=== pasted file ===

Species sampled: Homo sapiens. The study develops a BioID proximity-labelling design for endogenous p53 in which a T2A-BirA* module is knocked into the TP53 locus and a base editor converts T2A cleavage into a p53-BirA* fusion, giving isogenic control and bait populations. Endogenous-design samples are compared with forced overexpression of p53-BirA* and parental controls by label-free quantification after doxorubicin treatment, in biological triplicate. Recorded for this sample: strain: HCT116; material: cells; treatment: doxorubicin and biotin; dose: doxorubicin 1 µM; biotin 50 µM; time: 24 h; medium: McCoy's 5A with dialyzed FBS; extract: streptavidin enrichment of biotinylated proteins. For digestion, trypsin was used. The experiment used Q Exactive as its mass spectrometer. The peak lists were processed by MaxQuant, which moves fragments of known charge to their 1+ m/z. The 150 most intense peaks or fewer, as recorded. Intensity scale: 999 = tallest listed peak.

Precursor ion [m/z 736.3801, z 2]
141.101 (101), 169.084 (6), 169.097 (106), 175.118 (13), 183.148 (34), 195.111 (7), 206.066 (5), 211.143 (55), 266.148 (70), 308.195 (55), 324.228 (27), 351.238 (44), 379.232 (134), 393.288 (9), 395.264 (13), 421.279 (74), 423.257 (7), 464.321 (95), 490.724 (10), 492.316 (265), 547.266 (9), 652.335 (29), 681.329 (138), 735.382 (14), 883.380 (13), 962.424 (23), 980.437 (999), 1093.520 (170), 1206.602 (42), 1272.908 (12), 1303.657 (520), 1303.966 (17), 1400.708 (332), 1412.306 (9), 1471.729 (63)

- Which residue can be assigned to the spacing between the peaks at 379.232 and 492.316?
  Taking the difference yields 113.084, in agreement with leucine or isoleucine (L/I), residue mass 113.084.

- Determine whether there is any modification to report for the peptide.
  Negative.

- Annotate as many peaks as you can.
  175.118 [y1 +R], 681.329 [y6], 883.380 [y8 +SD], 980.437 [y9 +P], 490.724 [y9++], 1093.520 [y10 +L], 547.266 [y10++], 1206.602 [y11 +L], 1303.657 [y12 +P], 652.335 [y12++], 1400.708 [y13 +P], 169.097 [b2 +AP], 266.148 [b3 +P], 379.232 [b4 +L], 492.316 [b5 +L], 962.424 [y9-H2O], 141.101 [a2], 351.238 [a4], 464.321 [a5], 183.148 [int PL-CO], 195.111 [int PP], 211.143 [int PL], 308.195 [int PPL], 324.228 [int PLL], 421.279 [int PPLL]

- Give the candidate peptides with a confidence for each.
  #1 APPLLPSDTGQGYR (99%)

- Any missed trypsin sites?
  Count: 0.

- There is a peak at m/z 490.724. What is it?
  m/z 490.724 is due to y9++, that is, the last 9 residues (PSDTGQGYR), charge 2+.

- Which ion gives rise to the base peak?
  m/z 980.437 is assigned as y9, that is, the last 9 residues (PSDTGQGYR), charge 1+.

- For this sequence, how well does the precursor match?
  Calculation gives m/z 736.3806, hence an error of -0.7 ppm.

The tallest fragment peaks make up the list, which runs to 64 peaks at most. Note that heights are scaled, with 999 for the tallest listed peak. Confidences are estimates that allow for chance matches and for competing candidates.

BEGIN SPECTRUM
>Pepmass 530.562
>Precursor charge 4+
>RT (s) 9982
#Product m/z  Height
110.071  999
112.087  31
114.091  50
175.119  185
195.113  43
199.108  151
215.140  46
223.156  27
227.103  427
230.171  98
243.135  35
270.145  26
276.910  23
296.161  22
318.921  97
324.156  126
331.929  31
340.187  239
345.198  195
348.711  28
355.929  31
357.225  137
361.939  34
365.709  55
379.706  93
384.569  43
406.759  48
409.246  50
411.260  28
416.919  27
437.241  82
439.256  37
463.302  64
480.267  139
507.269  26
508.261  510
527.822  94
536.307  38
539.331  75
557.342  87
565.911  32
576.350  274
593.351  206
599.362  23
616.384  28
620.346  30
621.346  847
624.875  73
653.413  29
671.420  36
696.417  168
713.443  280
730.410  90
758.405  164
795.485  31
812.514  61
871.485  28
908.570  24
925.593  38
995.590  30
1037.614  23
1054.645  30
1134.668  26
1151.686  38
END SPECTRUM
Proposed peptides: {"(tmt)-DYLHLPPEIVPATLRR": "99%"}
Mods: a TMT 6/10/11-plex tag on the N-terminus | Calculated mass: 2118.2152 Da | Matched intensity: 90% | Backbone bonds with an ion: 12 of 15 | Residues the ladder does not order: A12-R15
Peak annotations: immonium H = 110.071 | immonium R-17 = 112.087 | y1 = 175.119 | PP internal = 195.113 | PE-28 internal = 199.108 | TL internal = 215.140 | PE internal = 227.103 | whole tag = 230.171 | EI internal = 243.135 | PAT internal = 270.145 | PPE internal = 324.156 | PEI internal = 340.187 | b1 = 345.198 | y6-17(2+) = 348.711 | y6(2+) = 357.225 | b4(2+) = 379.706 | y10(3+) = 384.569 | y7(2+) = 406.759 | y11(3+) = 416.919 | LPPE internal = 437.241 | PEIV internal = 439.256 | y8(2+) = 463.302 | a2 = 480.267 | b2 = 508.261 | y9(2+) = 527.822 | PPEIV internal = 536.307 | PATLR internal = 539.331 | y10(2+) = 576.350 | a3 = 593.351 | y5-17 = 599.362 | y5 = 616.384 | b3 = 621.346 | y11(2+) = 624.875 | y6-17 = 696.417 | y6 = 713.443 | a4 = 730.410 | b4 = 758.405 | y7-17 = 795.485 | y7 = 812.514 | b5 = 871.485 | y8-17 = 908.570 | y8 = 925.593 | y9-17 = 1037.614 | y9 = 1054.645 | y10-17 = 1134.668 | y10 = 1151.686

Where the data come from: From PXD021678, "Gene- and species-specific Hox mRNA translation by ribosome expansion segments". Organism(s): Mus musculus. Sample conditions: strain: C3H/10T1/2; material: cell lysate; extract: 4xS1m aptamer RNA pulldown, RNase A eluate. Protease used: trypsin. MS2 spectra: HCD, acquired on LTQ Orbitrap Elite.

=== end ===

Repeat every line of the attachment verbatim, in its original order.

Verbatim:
Species sampled: Homo sapiens. The study develops a BioID proximity-labelling design for endogenous p53 in which a T2A-BirA* module is knocked into the TP53 locus and a base editor converts T2A cleavage into a p53-BirA* fusion, giving isogenic control and bait populations. Endogenous-design samples are compared with forced overexpression of p53-BirA* and parental controls by label-free quantification after doxorubicin treatment, in biological triplicate. Recorded for this sample: strain: HCT116; material: cells; treatment: doxorubicin and biotin; dose: doxorubicin 1 µM; biotin 50 µM; time: 24 h; medium: McCoy's 5A with dialyzed FBS; extract: streptavidin enrichment of biotinylated proteins. For digestion, trypsin was used. The experiment used Q Exactive as its mass spectrometer. The peak lists were processed by MaxQuant, which moves fragments of known charge to their 1+ m/z. The 150 most intense peaks or fewer, as recorded. Intensity scale: 999 = tallest listed peak.

Precursor ion [m/z 736.3801, z 2]
141.101 (101), 169.084 (6), 169.097 (106), 175.118 (13), 183.148 (34), 195.111 (7), 206.066 (5), 211.143 (55), 266.148 (70), 308.195 (55), 324.228 (27), 351.238 (44), 379.232 (134), 393.288 (9), 395.264 (13), 421.279 (74), 423.257 (7), 464.321 (95), 490.724 (10), 492.316 (265), 547.266 (9), 652.335 (29), 681.329 (138), 735.382 (14), 883.380 (13), 962.424 (23), 980.437 (999), 1093.520 (170), 1206.602 (42), 1272.908 (12), 1303.657 (520), 1303.966 (17), 1400.708 (332), 1412.306 (9), 1471.729 (63)

- Which residue can be assigned to the spacing between the peaks at 379.232 and 492.316?
  Taking the difference yields 113.084, in agreement with leucine or isoleucine (L/I), residue mass 113.084.

- Determine whether there is any modification to report for the peptide.
  Negative.

- Annotate as many peaks as you can.
  175.118 [y1 +R], 681.329 [y6], 883.380 [y8 +SD], 980.437 [y9 +P], 490.724 [y9++], 1093.520 [y10 +L], 547.266 [y10++], 1206.602 [y11 +L], 1303.657 [y12 +P], 652.335 [y12++], 1400.708 [y13 +P], 169.097 [b2 +AP], 266.148 [b3 +P], 379.232 [b4 +L], 492.316 [b5 +L], 962.424 [y9-H2O], 141.101 [a2], 351.238 [a4], 464.321 [a5], 183.148 [int PL-CO], 195.111 [int PP], 211.143 [int PL], 308.195 [int PPL], 324.228 [int PLL], 421.279 [int PPLL]

- Give the candidate peptides with a confidence for each.
  #1 APPLLPSDTGQGYR (99%)

- Any missed trypsin sites?
  Count: 0.

- There is a peak at m/z 490.724. What is it?
  m/z 490.724 is due to y9++, that is, the last 9 residues (PSDTGQGYR), charge 2+.

- Which ion gives rise to the base peak?
  m/z 980.437 is assigned as y9, that is, the last 9 residues (PSDTGQGYR), charge 1+.

- For this sequence, how well does the precursor match?
  Calculation gives m/z 736.3806, hence an error of -0.7 ppm.

The tallest fragment peaks make up the list, which runs to 64 peaks at most. Note that heights are scaled, with 999 for the tallest listed peak. Confidences are estimates that allow for chance matches and for competing candidates.

BEGIN SPECTRUM
>Pepmass 530.562
>Precursor charge 4+
>RT (s) 9982
#Product m/z  Height
110.071  999
112.087  31
114.091  50
175.119  185
195.113  43
199.108  151
215.140  46
223.156  27
227.103  427
230.171  98
243.135  35
270.145  26
276.910  23
296.161  22
318.921  97
324.156  126
331.929  31
340.187  239
345.198  195
348.711  28
355.929  31
357.225  137
361.939  34
365.709  55
379.706  93
384.569  43
406.759  48
409.246  50
411.260  28
416.919  27
437.241  82
439.256  37
463.302  64
480.267  139
507.269  26
508.261  510
527.822  94
536.307  38
539.331  75
557.342  87
565.911  32
576.350  274
593.351  206
599.362  23
616.384  28
620.346  30
621.346  847
624.875  73
653.413  29
671.420  36
696.417  168
713.443  280
730.410  90
758.405  164
795.485  31
812.514  61
871.485  28
908.570  24
925.593  38
995.590  30
1037.614  23
1054.645  30
1134.668  26
1151.686  38
END SPECTRUM
Proposed peptides: {"(tmt)-DYLHLPPEIVPATLRR": "99%"}
Mods: a TMT 6/10/11-plex tag on the N-terminus | Calculated mass: 2118.2152 Da | Matched intensity: 90% | Backbone bonds with an ion: 12 of 15 | Residues the ladder does not order: A12-R15
Peak annotations: immonium H = 110.071 | immonium R-17 = 112.087 | y1 = 175.119 | PP internal = 195.113 | PE-28 internal = 199.108 | TL internal = 215.140 | PE internal = 227.103 | whole tag = 230.171 | EI internal = 243.135 | PAT internal = 270.145 | PPE internal = 324.156 | PEI internal = 340.187 | b1 = 345.198 | y6-17(2+) = 348.711 | y6(2+) = 357.225 | b4(2+) = 379.706 | y10(3+) = 384.569 | y7(2+) = 406.759 | y11(3+) = 416.919 | LPPE internal = 437.241 | PEIV internal = 439.256 | y8(2+) = 463.302 | a2 = 480.267 | b2 = 508.261 | y9(2+) = 527.822 | PPEIV internal = 536.307 | PATLR internal = 539.331 | y10(2+) = 576.350 | a3 = 593.351 | y5-17 = 599.362 | y5 = 616.384 | b3 = 621.346 | y11(2+) = 624.875 | y6-17 = 696.417 | y6 = 713.443 | a4 = 730.410 | b4 = 758.405 | y7-17 = 795.485 | y7 = 812.514 | b5 = 871.485 | y8-17 = 908.570 | y8 = 925.593 | y9-17 = 1037.614 | y9 = 1054.645 | y10-17 = 1134.668 | y10 = 1151.686

Where the data come from: From PXD021678, "Gene- and species-specific Hox mRNA translation by ribosome expansion segments". Organism(s): Mus musculus. Sample conditions: strain: C3H/10T1/2; material: cell lysate; extract: 4xS1m aptamer RNA pulldown, RNase A eluate. Protease used: trypsin. MS2 spectra: HCD, acquired on LTQ Orbitrap Elite.